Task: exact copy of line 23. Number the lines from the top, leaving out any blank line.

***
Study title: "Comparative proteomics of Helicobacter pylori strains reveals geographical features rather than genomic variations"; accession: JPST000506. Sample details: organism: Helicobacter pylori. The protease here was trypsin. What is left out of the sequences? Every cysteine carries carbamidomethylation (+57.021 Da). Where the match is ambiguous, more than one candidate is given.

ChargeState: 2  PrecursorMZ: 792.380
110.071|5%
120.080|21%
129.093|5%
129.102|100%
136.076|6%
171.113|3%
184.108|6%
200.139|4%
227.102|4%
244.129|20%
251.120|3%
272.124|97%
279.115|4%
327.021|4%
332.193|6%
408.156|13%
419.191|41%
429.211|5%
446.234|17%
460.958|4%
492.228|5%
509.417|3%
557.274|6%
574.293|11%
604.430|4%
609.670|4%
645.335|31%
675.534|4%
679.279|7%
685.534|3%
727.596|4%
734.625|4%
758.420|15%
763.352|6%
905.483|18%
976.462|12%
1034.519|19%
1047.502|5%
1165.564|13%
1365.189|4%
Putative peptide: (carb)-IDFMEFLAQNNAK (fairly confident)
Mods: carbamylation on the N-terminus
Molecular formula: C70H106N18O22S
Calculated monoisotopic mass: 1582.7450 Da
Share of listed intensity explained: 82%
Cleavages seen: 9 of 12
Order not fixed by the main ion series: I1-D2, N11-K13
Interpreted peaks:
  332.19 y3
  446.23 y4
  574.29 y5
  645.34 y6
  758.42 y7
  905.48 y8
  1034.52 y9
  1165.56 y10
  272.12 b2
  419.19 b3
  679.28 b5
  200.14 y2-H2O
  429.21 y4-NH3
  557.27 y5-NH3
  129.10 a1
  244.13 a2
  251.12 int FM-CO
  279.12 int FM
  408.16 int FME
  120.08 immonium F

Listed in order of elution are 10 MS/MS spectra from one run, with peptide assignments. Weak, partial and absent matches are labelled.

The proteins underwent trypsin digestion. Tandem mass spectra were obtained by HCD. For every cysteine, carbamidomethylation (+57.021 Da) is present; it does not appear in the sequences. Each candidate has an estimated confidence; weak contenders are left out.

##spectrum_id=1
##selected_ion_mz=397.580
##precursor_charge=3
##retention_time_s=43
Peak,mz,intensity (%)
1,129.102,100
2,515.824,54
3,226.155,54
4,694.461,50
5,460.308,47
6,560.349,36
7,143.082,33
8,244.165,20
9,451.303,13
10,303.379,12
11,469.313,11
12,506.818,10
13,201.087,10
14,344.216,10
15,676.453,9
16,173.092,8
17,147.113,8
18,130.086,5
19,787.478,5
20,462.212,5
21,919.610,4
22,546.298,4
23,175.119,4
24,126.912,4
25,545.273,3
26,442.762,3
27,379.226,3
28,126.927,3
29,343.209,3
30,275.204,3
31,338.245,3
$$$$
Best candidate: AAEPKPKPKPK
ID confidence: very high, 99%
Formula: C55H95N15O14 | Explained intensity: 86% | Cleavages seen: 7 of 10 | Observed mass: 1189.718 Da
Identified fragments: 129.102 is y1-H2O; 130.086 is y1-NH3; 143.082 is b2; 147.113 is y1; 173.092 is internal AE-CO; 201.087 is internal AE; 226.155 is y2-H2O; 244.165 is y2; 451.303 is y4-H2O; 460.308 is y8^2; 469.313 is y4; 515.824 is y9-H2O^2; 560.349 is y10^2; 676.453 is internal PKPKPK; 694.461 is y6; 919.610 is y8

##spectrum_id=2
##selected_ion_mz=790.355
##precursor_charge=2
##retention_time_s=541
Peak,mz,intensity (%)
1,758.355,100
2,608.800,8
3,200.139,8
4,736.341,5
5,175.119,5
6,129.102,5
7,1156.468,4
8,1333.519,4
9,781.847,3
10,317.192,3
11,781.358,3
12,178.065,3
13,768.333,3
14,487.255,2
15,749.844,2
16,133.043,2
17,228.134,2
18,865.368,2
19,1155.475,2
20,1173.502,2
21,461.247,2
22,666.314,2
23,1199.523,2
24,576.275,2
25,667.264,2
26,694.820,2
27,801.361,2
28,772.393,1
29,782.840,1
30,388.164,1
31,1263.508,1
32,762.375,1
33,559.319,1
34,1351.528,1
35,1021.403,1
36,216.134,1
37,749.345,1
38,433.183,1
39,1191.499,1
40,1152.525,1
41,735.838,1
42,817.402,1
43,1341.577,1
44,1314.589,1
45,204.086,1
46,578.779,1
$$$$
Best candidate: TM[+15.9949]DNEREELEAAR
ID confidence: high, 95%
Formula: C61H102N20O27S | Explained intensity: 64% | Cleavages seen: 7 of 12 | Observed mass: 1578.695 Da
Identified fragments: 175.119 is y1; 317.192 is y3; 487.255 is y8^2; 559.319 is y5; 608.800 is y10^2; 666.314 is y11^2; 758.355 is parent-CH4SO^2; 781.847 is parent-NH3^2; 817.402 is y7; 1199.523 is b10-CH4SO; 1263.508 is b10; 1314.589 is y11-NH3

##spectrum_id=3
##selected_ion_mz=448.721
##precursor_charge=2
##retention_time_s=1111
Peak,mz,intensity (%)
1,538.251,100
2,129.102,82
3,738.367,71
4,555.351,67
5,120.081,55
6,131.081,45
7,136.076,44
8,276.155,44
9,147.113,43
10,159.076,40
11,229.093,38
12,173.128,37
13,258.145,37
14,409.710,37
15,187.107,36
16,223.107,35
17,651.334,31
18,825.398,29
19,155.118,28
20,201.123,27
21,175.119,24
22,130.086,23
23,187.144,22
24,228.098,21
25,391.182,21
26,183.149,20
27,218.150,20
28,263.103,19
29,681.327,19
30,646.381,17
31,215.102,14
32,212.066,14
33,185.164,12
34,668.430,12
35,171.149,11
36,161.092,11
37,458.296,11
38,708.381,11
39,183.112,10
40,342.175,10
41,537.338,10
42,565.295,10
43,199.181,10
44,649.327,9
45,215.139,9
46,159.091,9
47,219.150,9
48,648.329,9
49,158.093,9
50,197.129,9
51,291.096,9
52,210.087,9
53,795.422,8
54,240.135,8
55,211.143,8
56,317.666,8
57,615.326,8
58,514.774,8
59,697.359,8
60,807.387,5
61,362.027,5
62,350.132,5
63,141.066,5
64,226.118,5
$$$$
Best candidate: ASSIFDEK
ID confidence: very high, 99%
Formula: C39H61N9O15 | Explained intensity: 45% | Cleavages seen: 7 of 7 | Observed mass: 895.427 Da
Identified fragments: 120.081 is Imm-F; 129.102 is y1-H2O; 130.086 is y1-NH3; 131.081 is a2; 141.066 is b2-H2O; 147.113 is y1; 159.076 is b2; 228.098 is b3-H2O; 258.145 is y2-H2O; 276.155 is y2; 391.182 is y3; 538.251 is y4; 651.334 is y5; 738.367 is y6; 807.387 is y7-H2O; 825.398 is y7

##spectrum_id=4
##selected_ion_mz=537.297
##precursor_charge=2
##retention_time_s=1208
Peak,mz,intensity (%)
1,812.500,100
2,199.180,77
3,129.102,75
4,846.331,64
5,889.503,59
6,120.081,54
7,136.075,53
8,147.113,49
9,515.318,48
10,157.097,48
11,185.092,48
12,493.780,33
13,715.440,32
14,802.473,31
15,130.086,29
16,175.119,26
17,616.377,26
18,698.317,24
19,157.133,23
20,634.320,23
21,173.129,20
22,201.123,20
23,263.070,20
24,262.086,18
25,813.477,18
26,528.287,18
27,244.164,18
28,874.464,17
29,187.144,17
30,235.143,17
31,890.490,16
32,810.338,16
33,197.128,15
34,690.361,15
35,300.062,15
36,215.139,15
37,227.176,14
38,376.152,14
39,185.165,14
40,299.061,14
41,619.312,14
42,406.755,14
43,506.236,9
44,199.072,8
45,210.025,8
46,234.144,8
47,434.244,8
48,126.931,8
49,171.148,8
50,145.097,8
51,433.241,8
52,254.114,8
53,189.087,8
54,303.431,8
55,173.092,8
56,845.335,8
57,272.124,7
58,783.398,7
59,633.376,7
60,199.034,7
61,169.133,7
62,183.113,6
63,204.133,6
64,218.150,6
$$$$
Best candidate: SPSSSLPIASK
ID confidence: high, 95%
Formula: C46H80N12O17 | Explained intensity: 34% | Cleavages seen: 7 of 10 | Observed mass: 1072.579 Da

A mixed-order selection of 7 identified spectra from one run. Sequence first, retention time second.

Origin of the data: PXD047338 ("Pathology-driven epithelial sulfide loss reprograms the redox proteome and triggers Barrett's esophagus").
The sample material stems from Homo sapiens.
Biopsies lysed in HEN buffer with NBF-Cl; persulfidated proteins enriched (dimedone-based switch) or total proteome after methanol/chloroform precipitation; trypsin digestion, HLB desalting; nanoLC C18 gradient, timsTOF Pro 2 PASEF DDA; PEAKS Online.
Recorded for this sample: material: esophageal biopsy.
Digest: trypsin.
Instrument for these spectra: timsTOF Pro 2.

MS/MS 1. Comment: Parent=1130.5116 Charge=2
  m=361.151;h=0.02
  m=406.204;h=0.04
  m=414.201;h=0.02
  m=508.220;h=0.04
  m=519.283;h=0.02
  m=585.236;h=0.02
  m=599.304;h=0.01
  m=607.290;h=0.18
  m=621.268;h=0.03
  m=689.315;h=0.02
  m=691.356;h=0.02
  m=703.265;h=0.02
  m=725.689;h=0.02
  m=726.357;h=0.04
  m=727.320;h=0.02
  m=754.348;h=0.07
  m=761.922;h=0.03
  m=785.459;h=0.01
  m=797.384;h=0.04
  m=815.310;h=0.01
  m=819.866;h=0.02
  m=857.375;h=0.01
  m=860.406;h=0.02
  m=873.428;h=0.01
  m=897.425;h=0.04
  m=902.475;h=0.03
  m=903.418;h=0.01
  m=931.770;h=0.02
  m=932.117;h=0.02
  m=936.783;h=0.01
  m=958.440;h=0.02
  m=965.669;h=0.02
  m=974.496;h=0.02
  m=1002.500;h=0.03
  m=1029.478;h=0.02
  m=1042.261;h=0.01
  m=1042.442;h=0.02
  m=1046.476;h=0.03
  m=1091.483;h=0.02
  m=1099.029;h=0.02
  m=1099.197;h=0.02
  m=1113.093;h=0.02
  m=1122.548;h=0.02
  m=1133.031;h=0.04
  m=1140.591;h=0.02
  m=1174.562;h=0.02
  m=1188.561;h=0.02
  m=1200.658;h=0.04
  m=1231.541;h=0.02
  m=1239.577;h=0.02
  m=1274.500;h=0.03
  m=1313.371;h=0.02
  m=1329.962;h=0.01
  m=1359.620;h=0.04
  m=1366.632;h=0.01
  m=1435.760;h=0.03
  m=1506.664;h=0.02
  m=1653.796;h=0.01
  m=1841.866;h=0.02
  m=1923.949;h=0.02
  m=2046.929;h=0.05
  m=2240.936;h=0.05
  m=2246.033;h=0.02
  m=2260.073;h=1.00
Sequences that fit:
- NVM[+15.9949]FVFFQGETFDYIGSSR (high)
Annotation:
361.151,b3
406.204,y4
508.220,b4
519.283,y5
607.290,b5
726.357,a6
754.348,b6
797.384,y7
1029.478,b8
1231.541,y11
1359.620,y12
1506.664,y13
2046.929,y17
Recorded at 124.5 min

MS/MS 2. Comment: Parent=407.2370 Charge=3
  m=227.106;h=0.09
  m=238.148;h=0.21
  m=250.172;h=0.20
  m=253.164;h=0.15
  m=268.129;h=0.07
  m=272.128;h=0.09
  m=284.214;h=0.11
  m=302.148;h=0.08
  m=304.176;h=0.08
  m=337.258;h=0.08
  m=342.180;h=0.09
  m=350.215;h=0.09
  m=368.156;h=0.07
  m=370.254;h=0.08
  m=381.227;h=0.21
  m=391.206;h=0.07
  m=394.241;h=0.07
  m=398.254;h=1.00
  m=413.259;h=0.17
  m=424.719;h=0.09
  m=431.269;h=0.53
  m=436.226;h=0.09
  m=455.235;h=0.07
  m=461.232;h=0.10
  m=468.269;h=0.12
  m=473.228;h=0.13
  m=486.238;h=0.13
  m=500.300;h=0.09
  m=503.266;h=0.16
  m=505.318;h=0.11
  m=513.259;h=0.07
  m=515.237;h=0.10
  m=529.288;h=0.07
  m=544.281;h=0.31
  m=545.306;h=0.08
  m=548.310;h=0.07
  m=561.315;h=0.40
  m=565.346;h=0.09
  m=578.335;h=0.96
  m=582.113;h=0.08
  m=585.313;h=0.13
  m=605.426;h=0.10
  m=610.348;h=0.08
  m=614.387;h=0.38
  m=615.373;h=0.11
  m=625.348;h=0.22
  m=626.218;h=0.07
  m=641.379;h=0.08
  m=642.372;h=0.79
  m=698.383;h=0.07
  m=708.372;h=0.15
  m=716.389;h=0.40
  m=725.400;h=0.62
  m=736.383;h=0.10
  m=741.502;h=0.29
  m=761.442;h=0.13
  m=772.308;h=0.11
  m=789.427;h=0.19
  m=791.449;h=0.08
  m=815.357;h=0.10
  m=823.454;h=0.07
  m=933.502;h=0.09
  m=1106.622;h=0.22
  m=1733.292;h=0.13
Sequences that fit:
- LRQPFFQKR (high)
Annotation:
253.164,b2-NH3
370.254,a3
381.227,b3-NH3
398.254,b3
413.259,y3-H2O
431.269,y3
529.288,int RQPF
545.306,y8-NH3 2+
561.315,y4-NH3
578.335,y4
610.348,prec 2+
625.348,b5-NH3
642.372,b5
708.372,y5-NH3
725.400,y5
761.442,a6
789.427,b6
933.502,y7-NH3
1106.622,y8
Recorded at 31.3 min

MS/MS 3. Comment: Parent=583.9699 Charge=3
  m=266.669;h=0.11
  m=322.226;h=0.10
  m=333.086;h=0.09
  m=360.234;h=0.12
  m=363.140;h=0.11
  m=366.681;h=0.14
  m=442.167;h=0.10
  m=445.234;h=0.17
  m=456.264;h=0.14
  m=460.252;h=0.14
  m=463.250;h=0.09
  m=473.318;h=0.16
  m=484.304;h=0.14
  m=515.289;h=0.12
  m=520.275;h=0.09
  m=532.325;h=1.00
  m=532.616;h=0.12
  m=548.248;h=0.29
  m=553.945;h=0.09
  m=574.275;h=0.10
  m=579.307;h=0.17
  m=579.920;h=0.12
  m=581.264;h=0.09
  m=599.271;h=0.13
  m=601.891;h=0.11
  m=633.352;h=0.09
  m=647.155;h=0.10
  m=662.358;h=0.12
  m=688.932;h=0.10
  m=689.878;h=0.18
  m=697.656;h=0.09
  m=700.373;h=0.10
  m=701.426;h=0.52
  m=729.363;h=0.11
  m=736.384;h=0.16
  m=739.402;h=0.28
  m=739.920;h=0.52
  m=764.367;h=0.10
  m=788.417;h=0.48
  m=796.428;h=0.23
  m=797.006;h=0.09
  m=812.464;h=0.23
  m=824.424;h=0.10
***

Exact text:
492.228|5%